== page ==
Juiced 2

The All Electric Racing Team

The "Juice Cafe" Racer
From start to Ton up!

3/5/2011 Update : It runs!

It .....is.....Alive....ALIVE!!! (Well the tire spins anyway.)

After a run to Lowe's (yes Lowe's) for a few connectors and wire,
The motorcycle runs, and runs well. I am so tempted to take it down
the street, but I will wait until it is truly street legal.

Other work today: Mounted the relays for the headlight, GPS and
Horn. We attached the GPS/Speedometer and set up the system
battery. The rest of the day was spent ordering the last few things
we did not know we needed until we started to get things together.
That is normal as each motorcycle is a unique build.

54 Days and counting!


3/6/2011 Update: Wires, Wires, Wires.

Today we wired up a charging port extension. The center battery
box is covered by the top two boxes so the charger port is
not accessible. I wanted to run remote ports anyway since it
makes it easier to charge everything up with all the ports
aligned up. This center box had to be done first so
that I could get it secured into the battery rack. The other
3 boxes can be reached much easier with the fairing off.

We also changed the rest of the motor and structural
bolts to a grade 8 for that little bit of extra insurance.

53 days and counting!


3/7/11 update: Fuses!

When it comes to an electric vehicle, a fuse can save your
life! If nothing else, it may save all of your hard work!

A fuse block was added (we have a fuse on the controller too!)
and the final wiring has begun. Now when I turn on the key power
"ICE ignition" switch, the controller and GPS/Speedometer
activate. I have one more all in one switch coming in the mail.
The headlight switch and horn run the ....headlight and horn.

The blinker switch is used as the emergency cut off.  Blinkers
are not required here and I found drivers pay more attention to a
rider pointing to the direction they want to go than a blinker.

52 days and counting!


3/8/11 update: More Wires?

The handlebar switch came in so everything has been wired up with
the exception of the headlight, taillight and horn. The handlebar switch
powers their associated relays which were wired up and tested today.

Since everything goes through separate relays, there should not be
any electrical strain on the key switch, which was also mounted today.
All it provides is relay coil power.

The aluminum key switch mount will be sanded and painted when
we tear down the bike for final cosmetic painting and cable trimming.

First fit, then finish. : )

52 days and..... still counting!

3/9/11 update: The Headway auxiliary battery!

Today we took a 13 pound, 12V 20AH Lead SLA battery
that runs all of the 12 volt system and replaced it with
a 6.5 pound, 12V 20AH Headway battery.  Since we had
a few extra Headways lying around, it was time to put them
to good use.  We have a 55w headlight, a few LED lights,
a GPS and a few relays so 20 AH will be more than enough
for a day’s ride on the Electric racer.   It will be charged
with the same individual chargers used on the rest of the
bike so that every pair of batteries will be fully balanced.


Tomorrow, it will be installed and tested…..fun stuff!  

51 days and counting!


3/10/11 Update. Protecting those Headways!

I can monitor the main pack with a meter as I am riding
and I know my range, but what about after I am done
riding for the day?  What if I am in a hurry and leave
the key in? The main pack can survive for days since
the controller uses very little when the bike is just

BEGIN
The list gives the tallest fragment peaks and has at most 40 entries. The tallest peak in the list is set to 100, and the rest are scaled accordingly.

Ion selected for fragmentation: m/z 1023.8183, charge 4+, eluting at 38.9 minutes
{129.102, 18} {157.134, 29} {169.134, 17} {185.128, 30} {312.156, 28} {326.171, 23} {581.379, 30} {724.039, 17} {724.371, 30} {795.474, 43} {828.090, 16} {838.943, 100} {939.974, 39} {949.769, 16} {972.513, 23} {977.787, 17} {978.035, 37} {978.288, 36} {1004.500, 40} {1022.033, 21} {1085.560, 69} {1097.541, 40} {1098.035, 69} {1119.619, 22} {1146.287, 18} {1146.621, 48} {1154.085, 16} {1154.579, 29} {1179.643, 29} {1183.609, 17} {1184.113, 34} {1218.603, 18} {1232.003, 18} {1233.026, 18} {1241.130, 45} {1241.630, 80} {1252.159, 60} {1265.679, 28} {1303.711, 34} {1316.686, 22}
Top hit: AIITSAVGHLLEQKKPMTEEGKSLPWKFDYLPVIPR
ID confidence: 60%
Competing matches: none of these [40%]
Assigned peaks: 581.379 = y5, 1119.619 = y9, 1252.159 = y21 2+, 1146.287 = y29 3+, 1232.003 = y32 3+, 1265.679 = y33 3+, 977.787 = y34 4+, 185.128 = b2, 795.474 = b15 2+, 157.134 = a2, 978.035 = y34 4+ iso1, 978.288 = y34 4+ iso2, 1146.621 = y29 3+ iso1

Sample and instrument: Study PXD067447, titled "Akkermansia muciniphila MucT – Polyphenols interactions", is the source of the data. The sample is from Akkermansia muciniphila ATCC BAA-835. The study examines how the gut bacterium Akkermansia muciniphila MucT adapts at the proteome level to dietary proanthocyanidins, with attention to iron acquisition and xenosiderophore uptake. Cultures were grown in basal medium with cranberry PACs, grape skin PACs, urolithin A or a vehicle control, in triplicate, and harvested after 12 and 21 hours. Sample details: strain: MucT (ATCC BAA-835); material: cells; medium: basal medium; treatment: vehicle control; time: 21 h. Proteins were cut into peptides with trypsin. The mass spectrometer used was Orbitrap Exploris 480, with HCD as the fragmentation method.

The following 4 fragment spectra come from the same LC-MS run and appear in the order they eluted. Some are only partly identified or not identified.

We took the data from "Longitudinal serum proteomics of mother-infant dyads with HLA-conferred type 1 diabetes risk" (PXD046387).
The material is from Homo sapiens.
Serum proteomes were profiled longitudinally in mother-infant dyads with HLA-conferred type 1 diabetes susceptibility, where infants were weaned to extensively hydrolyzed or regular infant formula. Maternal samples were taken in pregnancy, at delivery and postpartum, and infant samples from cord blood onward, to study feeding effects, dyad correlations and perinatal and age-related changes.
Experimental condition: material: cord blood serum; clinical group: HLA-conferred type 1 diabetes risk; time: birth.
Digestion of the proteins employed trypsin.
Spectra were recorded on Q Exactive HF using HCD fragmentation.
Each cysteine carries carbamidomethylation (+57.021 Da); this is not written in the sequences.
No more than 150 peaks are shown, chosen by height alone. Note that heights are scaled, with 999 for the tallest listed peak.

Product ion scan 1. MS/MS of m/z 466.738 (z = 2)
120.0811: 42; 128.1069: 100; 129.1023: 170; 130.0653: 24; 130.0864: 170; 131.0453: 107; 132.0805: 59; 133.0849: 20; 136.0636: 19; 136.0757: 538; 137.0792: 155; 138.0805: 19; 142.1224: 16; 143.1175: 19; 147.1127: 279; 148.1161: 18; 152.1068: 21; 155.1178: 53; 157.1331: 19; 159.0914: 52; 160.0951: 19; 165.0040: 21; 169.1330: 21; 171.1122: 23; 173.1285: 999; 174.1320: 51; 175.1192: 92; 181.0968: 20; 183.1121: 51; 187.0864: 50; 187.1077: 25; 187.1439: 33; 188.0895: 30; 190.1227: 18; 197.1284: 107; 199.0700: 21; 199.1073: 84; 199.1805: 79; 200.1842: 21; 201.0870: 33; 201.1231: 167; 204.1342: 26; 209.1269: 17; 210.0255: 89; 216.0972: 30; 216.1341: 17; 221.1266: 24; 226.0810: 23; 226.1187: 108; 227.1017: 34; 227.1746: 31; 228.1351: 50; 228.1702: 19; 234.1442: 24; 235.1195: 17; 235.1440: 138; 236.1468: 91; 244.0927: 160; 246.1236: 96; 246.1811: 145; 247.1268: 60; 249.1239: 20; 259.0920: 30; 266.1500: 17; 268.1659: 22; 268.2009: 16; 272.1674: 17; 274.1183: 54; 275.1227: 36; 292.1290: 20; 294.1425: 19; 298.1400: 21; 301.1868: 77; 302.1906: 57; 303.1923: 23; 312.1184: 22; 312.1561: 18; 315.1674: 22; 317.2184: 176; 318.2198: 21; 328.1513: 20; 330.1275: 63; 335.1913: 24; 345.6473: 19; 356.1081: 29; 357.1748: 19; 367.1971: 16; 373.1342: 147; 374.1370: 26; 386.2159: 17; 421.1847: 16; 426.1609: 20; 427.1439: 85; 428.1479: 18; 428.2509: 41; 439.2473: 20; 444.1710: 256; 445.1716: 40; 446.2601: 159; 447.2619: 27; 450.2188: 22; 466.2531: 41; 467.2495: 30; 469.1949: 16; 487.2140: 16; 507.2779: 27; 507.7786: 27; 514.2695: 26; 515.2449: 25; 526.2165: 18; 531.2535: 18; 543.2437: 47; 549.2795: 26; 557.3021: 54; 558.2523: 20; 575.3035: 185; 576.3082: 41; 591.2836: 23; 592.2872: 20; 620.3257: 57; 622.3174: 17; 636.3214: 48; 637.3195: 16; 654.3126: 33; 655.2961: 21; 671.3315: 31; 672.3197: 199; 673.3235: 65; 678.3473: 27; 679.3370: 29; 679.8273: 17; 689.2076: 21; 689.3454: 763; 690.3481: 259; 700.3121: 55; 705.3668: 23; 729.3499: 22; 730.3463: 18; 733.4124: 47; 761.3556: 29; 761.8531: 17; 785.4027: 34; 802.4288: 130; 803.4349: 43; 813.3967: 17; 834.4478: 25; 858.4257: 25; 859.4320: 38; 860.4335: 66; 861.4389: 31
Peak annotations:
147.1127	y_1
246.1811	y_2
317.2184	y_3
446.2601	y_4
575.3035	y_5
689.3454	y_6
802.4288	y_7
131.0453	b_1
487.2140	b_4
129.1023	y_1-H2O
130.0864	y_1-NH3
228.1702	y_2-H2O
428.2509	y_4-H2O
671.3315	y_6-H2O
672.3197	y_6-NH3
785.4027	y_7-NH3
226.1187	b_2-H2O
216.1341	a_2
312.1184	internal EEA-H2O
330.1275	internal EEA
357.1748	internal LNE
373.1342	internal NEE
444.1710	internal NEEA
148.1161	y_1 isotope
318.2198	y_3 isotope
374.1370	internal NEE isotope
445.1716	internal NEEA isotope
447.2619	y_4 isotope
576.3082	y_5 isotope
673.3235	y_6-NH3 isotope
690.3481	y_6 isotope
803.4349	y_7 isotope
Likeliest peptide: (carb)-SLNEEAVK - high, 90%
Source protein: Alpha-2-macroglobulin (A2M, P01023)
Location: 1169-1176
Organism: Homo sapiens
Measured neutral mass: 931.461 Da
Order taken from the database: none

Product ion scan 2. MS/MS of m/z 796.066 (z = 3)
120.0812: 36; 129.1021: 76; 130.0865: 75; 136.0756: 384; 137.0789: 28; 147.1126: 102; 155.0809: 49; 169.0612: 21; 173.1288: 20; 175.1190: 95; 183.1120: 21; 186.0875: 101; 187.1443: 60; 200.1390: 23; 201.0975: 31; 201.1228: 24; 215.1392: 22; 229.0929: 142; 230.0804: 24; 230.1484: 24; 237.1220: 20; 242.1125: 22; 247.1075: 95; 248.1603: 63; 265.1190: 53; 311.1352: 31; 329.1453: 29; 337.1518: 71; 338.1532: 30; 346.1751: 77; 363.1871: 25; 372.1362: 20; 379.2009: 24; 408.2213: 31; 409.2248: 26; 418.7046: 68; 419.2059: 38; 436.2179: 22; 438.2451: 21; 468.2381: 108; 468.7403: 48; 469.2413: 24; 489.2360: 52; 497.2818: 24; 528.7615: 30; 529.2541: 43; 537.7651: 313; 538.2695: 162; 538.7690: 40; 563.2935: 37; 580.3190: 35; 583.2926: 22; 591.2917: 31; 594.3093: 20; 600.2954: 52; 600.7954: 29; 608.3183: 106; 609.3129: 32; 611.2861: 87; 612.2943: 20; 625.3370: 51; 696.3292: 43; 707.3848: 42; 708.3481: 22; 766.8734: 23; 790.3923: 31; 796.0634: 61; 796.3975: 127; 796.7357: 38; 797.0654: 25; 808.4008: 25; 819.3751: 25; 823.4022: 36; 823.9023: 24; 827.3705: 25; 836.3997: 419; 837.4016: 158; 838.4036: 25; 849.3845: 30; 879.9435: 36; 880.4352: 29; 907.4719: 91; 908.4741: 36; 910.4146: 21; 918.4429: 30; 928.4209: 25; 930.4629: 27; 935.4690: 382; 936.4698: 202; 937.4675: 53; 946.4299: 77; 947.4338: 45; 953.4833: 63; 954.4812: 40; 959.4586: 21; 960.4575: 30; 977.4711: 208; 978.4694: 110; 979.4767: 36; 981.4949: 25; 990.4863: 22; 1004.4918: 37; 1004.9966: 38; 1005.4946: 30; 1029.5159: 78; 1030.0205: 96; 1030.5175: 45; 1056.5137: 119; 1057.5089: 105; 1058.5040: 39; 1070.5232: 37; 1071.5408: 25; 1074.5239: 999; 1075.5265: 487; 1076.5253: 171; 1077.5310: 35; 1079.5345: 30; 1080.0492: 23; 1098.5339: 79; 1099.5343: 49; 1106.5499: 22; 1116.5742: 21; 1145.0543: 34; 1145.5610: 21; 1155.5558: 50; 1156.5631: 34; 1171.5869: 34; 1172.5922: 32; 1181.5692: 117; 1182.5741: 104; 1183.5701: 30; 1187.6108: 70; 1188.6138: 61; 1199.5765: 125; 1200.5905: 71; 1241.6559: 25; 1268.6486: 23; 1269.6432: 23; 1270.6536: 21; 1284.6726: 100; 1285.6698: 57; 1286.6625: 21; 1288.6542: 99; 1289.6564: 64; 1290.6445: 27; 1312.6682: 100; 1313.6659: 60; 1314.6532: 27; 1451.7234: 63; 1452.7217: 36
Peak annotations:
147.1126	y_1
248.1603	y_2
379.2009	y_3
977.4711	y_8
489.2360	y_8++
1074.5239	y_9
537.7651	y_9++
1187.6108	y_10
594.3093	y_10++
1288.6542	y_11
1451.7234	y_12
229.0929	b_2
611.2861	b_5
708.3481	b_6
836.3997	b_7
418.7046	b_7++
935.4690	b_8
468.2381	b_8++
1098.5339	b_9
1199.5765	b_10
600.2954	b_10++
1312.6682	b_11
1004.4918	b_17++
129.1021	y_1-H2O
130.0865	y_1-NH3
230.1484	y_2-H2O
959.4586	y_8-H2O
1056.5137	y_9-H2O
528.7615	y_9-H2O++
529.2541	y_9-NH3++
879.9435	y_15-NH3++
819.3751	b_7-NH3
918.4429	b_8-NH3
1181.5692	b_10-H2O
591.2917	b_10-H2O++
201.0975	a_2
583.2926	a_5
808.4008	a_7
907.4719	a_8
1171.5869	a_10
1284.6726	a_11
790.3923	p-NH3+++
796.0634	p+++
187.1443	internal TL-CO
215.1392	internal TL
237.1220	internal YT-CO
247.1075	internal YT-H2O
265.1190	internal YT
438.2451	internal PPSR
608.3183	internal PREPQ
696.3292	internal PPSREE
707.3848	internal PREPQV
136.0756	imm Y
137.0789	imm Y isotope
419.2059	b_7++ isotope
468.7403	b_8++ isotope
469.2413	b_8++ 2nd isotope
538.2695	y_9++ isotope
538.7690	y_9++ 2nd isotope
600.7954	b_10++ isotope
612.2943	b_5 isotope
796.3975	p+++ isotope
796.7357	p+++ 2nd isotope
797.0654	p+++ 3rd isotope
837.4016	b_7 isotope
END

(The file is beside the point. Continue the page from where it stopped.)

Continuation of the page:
sitting there and there is no DC to DC converter to kill
the main pack.  The 12V Aux battery is a different story.

I designed the system this time to run off a 12v main relay for one
simple reason, auto cutoff when the Aux battery system gets too low.  

This device will keep ALL of the batteries from draining to
….death.   How you ask?

This "Battery Protector" is connected (via the main key switch)
to the 12v pack and will shut off when the AUX Headway
pack drains to 11.3 volts. Well before any damage can occur.
Sooooo,  if I leave it on, that device will cut off the
12 v system which will cut off the main power pack too.

OK Ed, what if it drains too much during the ride?

That should not happen since the battery pack will
run the 12v system for well over 2.5 hours even if everything
was on. That would be the headlight, horn, taillight,
all the relays….etc. (Which would not happen….ever.)

AND (my favorite part) a switch was added to the
system that will allow me to tap the main pack and
energize the main contactor (which also energizes the
controller) so if something does go awry, I can still
“limp” home and not need to push my favorite ride.


Idiot proof EV? Time will tell.  

50 days and counting....




3/11/11 Update:  That’s the brakes ….Kid.

We started to wire up the brake lights today.
 The hard part will be where to put the old school
brake light, but we will save that for another day.  
What do you do if your racing master cylinder does
not have a Brake light switch? You add these little devices
and use the pressure of the brake line to activate the
brake light.  It replaces the flow bolt.

That and a brake light flasher, and we are in
business!   I also started the schematic on all of this
wiring job.  I will post it as soon as I get it completed.

 So far it is all in my head….scary!


49 days and counting!


Page 4!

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The required disclaimer: This information is about what we learned on our project and is not intended to do anything but show you how we did ours. LEARN all you can before starting any project with this much voltage.  A 9 volt battery, applied correctly, can kill you. Think about what 6 - 12 volt car batteries can do if not wired correctly .

If you feel that this page helped you save time,
effort and hopefully money, please let us know.
If you have any questions or suggestions, please contact us!